First of all, managing of Client Access Rules is all done via PowerShell. This in turn means you need to be very careful not to block PowerShell access, or you will be forced to place an awkward support call 🙂 I would strongly advise you to review the documentation before creating any Client Access Rule!

Assuming you’ve familiarized yourself with the process, you can fire up a connection to Exchange Online PowerShell and create your first CAR. The example I used was to block access to OWA externally – something that was not possible until now, even in federated scenarios, unless you were willing to sacrifice some other functionalities, or to use Azure AD Conditional access. Here’s how the rule looks like:

New-ClientAccessRule -Name "BlockOWAExternal" -AnyOfProtocols OutlookWebApp -ExceptAnyOfClientIPAddressesOrRanges 11.22.44.55-Action DenyAccess

Once you have created the rule, you will have to wait for a while for it to take effect. Both the documentation and the actual PowerShell cmdlet will warn you about this, however in my case the rule started working almost immediately. Here’s how the experience looked like for any external attempt to open OWA:

The message shown above can use some improvements, but it should give the user and admin enough information to understand what the cause is. Now, because I’ve only blocked external access to OWA (in other words I used an exception in the CAR above), I can work with it just fine when I’m using an “internal” device.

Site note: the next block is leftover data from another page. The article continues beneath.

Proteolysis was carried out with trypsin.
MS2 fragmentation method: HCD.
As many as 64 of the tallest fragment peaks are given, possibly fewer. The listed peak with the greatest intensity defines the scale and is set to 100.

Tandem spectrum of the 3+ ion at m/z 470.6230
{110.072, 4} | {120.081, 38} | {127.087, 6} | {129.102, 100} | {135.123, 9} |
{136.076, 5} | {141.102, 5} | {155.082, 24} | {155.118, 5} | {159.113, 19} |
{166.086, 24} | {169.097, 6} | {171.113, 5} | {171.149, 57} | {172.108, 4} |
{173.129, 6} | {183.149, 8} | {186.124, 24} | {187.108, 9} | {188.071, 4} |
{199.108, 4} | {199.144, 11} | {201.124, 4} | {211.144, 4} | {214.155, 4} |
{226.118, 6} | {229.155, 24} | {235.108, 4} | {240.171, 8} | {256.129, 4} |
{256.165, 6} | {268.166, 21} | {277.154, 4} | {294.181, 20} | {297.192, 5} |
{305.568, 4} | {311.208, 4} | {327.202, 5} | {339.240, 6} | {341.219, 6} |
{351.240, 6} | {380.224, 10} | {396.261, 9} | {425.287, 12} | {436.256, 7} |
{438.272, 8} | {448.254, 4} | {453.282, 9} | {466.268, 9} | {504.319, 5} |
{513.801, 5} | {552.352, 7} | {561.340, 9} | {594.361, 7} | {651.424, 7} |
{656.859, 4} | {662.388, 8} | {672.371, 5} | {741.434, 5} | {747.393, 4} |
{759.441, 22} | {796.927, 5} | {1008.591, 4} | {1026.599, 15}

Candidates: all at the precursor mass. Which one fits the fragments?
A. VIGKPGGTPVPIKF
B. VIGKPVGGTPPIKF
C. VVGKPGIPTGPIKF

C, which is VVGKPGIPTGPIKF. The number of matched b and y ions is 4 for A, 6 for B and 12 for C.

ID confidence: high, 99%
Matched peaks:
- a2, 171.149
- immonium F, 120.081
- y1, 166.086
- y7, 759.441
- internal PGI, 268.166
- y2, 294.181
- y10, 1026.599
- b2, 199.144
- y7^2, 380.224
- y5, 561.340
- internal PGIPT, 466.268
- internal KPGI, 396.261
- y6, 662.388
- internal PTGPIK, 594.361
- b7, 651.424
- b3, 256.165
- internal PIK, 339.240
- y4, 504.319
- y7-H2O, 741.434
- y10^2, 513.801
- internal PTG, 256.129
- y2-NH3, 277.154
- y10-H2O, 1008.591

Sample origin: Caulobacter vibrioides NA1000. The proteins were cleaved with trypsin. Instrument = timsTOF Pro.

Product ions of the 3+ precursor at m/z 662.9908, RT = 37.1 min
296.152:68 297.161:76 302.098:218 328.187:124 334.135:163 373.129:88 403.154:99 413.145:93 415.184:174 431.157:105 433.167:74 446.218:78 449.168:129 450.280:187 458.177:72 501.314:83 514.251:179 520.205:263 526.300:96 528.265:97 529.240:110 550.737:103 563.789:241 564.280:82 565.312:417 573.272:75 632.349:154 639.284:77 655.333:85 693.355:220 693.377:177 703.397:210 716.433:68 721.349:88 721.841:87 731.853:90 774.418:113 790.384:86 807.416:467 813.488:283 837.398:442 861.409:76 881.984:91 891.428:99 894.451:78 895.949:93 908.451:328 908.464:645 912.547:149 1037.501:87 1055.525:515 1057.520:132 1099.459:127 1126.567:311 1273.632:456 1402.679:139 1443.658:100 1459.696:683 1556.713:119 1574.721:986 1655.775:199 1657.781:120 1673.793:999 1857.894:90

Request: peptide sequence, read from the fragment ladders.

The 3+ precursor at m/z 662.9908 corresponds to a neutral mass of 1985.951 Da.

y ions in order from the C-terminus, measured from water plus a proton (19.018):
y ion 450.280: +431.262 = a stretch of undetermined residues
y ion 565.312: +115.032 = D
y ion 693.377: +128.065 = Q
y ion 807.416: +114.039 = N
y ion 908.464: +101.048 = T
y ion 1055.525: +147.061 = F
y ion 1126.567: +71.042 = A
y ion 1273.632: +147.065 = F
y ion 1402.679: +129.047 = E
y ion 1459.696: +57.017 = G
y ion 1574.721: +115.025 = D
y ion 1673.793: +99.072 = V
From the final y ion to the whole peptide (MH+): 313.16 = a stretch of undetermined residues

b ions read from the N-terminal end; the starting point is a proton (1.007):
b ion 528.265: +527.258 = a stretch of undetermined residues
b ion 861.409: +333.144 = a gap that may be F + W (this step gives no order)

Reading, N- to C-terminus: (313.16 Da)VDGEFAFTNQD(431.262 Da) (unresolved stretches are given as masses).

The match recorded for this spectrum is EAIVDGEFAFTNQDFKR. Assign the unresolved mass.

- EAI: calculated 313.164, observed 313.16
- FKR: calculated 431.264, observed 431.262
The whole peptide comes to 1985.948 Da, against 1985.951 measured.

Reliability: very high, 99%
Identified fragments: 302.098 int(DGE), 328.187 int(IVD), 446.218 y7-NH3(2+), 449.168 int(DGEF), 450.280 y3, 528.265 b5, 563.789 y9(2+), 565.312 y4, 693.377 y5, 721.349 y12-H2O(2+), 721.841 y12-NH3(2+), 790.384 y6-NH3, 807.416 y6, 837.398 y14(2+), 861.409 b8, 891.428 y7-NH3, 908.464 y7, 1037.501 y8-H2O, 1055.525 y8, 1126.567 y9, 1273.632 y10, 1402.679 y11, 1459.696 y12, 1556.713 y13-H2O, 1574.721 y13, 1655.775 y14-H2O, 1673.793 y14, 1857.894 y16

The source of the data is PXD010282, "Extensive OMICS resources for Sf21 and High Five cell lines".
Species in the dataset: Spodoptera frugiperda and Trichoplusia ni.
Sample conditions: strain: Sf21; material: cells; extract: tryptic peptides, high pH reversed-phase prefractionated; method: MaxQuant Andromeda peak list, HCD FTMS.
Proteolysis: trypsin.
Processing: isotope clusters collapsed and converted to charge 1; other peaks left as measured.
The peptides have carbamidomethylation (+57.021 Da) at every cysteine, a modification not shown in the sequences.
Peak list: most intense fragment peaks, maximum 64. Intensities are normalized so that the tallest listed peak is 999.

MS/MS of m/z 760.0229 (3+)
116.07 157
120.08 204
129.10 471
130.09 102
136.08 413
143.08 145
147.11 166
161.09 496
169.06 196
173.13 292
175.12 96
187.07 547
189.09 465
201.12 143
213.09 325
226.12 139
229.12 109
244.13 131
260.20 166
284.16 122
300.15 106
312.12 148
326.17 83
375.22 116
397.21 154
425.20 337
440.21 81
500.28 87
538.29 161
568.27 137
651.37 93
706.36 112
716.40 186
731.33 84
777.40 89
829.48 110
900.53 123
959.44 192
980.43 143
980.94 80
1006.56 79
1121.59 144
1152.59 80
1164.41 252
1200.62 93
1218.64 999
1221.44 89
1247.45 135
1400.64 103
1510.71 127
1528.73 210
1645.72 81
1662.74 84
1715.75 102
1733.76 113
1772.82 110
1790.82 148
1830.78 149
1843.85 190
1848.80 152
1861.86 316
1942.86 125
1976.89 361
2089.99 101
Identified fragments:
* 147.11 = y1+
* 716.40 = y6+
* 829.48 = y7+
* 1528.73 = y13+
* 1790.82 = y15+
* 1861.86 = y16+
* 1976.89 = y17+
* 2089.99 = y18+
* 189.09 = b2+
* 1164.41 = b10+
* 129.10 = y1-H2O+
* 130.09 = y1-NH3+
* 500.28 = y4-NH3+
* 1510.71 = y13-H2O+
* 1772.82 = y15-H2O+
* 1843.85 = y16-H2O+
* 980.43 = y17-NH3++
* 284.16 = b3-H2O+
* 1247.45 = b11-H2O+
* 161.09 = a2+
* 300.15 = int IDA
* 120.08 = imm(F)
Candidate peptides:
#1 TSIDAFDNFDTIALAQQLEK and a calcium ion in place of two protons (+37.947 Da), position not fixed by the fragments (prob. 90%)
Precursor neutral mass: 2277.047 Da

The Test-ClientAccessRule cmdlet can be used to verify that the rule you created works as expected. Here’s an example:

Test-ClientAccessRule -User gosho@sts.michev.info -AuthenticationType BasicAuthentication -Protocol OutlookWebApp -RemoteAddress 172.17.17.26 -RemotePort 443

Identity         Name             Action
--------         ----             ------
BlockOWAExternal BlockOWAExternal DenyAccess

Another important thing to note is that while multiple rules can exist in the tenant, rule processing stops once a match occurs. That means that you need to carefully manage the rule priority in order to make sure the set of rules you have created will have the desired effect, and the Test-ClientAccessRule cmdlet proves invaluable here. Make sure to set the allow rules with higher priority and also add exceptions as necessary!

Other examples of things you can do with Client Access Rules include:

  • Blocking access to protocols such as IMAP or POP
  • Blocking access based on the IP address of the client
  • Blocking access based on authentication type – yes, you can block Basic auth!
  • Blocking access based on group membership
  • Blocking access based on recipient filter – for example all users in the HR department
  • Adding Exceptions for all the above (except the filter one)

For additional examples, refer to the cmdlet help here: https://technet.microsoft.com/EN-US/library/f397cd16-dcd7-4929-8c9f-35415ca6b009(EXCHG.160).aspx